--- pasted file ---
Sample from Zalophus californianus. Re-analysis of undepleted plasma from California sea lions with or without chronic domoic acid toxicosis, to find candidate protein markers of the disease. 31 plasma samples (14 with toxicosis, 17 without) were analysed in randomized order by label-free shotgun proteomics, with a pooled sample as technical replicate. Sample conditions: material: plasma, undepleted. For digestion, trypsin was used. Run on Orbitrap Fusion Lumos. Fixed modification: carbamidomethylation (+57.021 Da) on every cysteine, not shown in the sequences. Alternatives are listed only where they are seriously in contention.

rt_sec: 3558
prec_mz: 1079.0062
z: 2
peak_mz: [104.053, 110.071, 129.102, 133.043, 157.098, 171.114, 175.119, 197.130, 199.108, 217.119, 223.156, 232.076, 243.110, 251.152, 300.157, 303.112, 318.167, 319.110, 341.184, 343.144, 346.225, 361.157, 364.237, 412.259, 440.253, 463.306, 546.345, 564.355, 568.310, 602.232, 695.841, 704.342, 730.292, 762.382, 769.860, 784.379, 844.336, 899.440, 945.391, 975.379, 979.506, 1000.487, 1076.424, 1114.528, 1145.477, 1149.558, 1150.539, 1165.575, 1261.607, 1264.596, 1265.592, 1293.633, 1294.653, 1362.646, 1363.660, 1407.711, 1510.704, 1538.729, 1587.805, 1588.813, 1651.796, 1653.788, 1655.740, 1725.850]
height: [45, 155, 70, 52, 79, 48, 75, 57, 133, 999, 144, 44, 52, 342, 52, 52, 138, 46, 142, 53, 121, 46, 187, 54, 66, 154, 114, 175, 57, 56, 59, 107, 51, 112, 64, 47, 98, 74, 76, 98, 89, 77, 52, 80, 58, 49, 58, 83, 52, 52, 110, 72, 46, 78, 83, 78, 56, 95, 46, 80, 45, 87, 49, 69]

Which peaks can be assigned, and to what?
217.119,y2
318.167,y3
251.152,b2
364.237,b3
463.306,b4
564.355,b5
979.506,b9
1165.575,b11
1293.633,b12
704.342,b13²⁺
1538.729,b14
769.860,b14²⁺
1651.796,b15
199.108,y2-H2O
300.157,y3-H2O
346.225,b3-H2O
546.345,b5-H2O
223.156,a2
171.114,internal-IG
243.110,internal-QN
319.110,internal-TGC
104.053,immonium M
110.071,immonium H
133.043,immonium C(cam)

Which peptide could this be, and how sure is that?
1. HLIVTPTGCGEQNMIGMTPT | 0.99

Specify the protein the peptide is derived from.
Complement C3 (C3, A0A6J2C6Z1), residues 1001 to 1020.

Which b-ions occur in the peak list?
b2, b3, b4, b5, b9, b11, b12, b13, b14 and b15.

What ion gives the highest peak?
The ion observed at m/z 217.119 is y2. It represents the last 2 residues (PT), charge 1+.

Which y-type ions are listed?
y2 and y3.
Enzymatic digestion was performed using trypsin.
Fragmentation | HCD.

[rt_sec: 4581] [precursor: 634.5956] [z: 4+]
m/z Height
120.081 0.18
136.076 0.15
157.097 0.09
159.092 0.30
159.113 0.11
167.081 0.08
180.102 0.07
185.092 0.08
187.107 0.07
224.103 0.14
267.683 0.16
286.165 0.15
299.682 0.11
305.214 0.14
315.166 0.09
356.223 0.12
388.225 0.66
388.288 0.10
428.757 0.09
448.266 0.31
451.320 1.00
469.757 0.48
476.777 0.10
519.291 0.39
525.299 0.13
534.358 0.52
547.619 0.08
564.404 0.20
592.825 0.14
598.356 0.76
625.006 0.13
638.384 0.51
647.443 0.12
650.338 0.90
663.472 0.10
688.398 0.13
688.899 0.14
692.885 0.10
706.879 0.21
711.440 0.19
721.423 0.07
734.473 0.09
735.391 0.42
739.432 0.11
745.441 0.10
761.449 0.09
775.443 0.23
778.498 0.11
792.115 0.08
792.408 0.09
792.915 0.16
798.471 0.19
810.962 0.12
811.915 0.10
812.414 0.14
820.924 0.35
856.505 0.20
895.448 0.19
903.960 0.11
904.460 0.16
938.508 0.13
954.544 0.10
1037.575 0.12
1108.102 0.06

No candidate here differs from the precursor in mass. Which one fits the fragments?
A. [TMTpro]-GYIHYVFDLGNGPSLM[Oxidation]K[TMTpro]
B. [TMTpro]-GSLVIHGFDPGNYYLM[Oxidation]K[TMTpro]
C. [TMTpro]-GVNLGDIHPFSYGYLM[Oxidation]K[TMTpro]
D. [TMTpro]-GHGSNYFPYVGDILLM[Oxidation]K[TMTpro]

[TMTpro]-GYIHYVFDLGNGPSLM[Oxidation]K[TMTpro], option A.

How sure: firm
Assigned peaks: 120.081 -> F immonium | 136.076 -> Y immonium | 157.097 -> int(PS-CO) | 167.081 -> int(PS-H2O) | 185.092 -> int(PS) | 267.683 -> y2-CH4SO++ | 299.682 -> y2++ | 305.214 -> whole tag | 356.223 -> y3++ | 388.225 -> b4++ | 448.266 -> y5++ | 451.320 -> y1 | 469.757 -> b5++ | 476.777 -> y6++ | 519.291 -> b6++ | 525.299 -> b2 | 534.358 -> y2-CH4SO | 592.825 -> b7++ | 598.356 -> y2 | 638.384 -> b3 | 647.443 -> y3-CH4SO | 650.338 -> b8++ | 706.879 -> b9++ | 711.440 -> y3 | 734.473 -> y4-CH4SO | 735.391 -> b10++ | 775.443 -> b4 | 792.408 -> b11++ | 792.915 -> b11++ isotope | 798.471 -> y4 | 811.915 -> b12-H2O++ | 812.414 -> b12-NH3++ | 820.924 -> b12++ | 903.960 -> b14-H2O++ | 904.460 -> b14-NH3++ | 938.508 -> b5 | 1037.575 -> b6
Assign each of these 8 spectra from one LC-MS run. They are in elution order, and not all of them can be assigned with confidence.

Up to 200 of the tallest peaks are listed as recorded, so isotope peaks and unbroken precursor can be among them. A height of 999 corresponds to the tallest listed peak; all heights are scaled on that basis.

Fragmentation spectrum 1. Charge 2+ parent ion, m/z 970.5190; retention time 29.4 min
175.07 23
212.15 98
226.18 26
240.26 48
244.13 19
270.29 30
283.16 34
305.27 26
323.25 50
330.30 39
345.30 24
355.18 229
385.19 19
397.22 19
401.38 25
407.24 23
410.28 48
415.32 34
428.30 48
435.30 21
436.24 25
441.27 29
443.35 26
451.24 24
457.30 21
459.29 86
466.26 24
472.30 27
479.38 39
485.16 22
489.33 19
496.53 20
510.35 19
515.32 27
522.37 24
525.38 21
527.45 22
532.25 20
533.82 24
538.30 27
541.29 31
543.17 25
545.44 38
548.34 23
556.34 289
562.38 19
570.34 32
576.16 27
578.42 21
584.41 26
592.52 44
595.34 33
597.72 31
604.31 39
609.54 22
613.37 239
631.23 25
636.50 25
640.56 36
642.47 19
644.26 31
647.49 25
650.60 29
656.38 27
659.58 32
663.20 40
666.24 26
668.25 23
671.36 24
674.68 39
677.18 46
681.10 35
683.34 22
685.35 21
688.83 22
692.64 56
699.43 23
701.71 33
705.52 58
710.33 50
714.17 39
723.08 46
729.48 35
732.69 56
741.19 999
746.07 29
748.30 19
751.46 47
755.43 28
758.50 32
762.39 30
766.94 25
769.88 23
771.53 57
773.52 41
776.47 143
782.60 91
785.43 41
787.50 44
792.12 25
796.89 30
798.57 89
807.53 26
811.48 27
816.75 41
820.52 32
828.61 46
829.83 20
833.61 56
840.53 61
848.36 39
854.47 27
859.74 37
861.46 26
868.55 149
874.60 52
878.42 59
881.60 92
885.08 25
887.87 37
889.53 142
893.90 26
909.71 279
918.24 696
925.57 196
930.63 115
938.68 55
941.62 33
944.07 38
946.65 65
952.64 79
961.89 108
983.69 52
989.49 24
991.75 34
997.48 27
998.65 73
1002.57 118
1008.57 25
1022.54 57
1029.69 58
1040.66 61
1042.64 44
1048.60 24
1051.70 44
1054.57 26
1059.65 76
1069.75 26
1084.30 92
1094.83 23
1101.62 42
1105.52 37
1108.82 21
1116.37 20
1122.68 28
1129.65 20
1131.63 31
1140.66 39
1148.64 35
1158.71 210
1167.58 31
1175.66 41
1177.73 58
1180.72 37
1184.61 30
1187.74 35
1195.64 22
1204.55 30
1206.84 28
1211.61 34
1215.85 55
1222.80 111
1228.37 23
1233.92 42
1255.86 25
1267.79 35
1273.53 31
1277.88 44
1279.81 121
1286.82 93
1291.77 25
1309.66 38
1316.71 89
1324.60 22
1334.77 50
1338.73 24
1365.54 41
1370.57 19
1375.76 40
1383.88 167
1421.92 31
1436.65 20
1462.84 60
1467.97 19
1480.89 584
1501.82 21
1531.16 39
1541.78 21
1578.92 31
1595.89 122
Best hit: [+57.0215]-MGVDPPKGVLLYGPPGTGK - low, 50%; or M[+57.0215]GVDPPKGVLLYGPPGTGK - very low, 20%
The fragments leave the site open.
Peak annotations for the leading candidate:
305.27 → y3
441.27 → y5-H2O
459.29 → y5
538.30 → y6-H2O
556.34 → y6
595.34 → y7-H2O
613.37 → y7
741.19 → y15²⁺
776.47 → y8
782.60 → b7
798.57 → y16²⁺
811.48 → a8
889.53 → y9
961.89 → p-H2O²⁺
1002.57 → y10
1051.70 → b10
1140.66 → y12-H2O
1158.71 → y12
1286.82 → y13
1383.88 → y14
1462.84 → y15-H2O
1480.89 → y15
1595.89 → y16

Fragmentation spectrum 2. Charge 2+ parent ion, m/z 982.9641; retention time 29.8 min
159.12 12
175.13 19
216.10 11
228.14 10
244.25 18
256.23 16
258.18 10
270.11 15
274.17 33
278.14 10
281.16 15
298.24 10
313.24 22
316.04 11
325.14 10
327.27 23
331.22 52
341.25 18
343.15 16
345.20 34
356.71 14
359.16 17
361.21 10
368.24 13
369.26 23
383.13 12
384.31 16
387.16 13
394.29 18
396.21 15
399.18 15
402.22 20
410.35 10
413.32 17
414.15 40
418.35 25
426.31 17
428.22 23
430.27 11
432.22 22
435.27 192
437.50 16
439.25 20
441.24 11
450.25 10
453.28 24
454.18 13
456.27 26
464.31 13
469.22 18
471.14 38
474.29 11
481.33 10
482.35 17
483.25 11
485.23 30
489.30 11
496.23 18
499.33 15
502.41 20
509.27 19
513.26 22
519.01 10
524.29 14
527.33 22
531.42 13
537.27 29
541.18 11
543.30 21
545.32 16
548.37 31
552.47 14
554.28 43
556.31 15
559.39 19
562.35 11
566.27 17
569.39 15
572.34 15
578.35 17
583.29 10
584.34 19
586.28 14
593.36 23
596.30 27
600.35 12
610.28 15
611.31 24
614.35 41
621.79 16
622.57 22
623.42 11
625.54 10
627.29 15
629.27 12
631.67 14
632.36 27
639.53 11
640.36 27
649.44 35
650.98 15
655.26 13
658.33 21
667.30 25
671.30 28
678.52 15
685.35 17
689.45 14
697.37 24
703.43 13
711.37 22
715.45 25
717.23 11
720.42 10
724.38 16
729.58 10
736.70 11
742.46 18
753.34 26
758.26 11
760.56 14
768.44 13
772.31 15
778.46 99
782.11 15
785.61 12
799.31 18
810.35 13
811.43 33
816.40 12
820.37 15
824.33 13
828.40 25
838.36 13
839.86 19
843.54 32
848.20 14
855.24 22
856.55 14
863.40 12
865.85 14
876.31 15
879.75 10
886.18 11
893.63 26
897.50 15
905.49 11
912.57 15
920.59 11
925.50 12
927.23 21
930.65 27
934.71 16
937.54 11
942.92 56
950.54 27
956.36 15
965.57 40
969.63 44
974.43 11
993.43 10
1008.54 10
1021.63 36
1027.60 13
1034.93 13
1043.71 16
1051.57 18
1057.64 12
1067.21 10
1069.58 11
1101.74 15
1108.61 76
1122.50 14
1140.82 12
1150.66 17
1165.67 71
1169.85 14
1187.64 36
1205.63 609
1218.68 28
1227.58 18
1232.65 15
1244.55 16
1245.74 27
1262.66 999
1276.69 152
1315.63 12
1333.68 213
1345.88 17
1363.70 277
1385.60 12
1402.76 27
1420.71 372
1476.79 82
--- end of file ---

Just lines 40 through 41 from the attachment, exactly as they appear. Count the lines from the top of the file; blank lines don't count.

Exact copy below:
Which y-type ions are listed?
y2 and y3.